Merve Emre is associate professor of English at Oxford University and fellow of Worcester College. She holds a BA from Harvard and an MA, MPhil, and PhD from Yale. She is the author of two books: Paraliterary: The Making of Bad Readers in Postwar America (Chicago: University of Chicago Press, November 2017); and The Personality Brokers (New York: Doubleday, September 2018), which investigates the strange, secret history of personality testing. Her essays and criticism have appeared or are forthcoming in The New York Times Magazine, Harper’s Magazine, The Atlantic, The New Republic, The Nation, Bookforum, The Baffler, and the Los Angeles Review of Books, where she was senior humanities editor. For more information, please see merveemre.com.
Paraliterary: The Making of Bad Readers in Postwar America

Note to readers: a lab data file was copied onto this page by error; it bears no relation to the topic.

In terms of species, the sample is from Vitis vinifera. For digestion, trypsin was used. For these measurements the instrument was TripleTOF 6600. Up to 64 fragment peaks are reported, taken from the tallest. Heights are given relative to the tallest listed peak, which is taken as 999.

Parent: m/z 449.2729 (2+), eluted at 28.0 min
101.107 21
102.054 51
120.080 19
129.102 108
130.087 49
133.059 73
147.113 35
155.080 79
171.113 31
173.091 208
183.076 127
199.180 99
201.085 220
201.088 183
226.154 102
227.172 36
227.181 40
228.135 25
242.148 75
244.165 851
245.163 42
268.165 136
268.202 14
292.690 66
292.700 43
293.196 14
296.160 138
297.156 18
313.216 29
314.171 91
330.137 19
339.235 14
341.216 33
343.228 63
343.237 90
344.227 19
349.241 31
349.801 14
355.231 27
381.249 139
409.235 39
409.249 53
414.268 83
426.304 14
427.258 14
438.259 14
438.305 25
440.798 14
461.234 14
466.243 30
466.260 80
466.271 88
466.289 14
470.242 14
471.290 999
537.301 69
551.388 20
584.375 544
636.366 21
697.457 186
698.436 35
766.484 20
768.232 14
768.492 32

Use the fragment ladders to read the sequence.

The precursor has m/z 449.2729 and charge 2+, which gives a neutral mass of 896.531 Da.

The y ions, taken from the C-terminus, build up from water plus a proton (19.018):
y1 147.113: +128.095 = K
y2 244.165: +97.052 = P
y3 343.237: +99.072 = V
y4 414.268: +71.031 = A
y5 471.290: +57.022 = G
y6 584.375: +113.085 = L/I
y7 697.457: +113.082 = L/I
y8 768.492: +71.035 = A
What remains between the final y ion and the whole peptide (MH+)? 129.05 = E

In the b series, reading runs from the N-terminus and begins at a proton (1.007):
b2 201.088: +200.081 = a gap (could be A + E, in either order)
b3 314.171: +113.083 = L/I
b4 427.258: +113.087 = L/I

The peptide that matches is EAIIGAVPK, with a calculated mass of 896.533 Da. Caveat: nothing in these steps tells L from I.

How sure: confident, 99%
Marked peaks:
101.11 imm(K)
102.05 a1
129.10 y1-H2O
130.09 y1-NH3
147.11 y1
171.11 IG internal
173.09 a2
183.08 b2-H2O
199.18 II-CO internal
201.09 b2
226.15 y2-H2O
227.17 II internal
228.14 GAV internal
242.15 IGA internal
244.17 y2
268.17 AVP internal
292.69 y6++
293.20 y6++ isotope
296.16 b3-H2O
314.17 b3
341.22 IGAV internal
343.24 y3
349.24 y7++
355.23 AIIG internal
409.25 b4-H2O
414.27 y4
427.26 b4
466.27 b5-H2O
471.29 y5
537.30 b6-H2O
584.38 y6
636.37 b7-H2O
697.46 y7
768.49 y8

Literature departments are staffed by, and tend to be focused on turning out, "good" readers attentive to nuance, aware of history, interested in literary texts as self-contained works. But the vast majority of readers are, to use Merve Emre's tongue-in-cheek term, "bad" readers. They read fiction and poetry to be moved, distracted, instructed, improved, engaged as citizens. How should we think about those readers, and what should we make of the structures, well outside the academy, that generate them? We should, Emre argues, think of such readers not as non-literary but as paraliterary thriving outside the institutions we take as central to the literary world. She traces this phenomenon to the postwar period, when literature played a key role in the rise of American power. At the same time as American universities were producing good readers by the hundreds, many more thousands of bad readers were learning elsewhere to be disciplined public communicators, whether in diplomatic and ambassadorial missions, private and public cultural exchange programs, multinational corporations, or global activist groups. As we grapple with literature's diminished role in the public sphere, Paraliterary suggests a new way to think about literature, its audience, and its potential, one that looks at the civic institutions that have long engaged readers ignored by the academy.